"It has already been shown that the attached gingiva is chronically inflamed even in the absence of overt inflammation," the authors explained in discussion. "Based on the evidence that metastases of various cancer types to distant organs is a site-specific process, one can assume that local factors in the gingival environment, mainly chronic inflammation, favor the attraction of circulation tumor cells."

The scientists called for further studies on the mechanisms between tumor cells and the gingival microenvironment to enable better understanding of the nature of the relationship.


Tooth shape may be linked to gingival characteristics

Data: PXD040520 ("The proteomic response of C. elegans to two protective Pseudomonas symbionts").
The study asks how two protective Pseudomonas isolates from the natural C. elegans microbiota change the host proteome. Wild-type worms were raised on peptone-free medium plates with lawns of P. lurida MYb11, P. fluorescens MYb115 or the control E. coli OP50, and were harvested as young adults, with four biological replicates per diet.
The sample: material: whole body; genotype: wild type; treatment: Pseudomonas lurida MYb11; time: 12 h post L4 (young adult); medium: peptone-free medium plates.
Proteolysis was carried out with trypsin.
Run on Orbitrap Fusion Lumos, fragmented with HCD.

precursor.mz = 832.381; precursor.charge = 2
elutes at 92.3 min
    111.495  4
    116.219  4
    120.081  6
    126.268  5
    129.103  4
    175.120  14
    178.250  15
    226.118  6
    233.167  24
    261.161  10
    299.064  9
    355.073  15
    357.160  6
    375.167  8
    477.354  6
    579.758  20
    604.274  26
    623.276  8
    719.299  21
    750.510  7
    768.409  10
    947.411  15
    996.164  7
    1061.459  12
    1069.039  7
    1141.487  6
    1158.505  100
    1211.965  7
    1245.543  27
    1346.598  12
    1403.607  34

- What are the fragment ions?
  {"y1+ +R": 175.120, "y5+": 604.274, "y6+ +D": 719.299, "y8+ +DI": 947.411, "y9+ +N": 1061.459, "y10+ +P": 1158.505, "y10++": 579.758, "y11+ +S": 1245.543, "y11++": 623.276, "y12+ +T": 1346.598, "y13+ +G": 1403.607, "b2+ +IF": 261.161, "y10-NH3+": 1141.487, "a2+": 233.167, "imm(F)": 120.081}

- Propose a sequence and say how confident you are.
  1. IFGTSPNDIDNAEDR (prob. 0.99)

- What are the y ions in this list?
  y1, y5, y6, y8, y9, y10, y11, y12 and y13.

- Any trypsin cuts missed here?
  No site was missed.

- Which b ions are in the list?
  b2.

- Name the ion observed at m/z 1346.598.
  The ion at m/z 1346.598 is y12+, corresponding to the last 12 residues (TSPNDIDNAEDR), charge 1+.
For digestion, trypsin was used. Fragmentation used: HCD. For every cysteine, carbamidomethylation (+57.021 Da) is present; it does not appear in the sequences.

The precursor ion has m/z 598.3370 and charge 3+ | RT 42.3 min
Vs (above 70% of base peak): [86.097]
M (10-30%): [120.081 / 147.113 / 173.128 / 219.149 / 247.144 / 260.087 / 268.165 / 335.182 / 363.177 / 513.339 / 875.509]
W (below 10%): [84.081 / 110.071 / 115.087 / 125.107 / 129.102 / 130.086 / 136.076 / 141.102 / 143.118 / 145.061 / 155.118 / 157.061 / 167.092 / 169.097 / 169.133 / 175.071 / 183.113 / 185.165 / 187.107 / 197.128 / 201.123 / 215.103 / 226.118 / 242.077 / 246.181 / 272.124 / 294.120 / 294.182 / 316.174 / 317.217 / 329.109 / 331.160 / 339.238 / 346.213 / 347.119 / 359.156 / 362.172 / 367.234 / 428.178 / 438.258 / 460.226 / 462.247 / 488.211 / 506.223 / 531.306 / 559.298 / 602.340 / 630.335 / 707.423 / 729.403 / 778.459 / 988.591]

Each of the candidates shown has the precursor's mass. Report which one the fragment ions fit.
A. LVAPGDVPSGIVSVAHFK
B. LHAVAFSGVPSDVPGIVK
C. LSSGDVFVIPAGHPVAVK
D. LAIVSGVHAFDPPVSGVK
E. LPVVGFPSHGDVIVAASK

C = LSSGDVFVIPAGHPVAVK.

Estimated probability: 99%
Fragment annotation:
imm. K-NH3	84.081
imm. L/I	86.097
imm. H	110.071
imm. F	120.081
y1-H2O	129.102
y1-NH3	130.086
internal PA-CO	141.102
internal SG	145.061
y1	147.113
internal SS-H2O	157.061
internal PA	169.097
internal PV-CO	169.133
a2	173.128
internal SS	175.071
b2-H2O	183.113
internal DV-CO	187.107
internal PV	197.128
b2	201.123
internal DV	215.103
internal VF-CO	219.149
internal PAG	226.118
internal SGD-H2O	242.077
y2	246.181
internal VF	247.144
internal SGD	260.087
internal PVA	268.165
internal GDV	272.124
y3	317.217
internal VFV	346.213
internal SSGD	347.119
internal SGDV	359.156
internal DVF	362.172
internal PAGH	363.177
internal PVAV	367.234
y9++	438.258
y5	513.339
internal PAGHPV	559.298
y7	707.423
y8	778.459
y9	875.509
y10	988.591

Three faces with smiles

If tooth shape could be correlated with a patient's gingival and periodontal characteristics, dentists and patients could more realistically discuss outcomes during the treatment planning stage, which is especially important when planning dental implants in the esthetic zone. Also, dental surgeons, restorative dentists, dental laboratory technicians and patients would be able to communicate more effectively about treatment plans.

It was with such benefits in mind that scientists publishing in the October 2013 issue of the Journal of Periodontal Research sought to identify distinctive relationships between different tooth shapes and patients' periodontal properties.

To investigate, the scientists measured periodontal and gingival parameters on one of the central incisors of 50 subjects who had been randomly selected and passed a lengthy list of exclusion criteria.

Criteria included: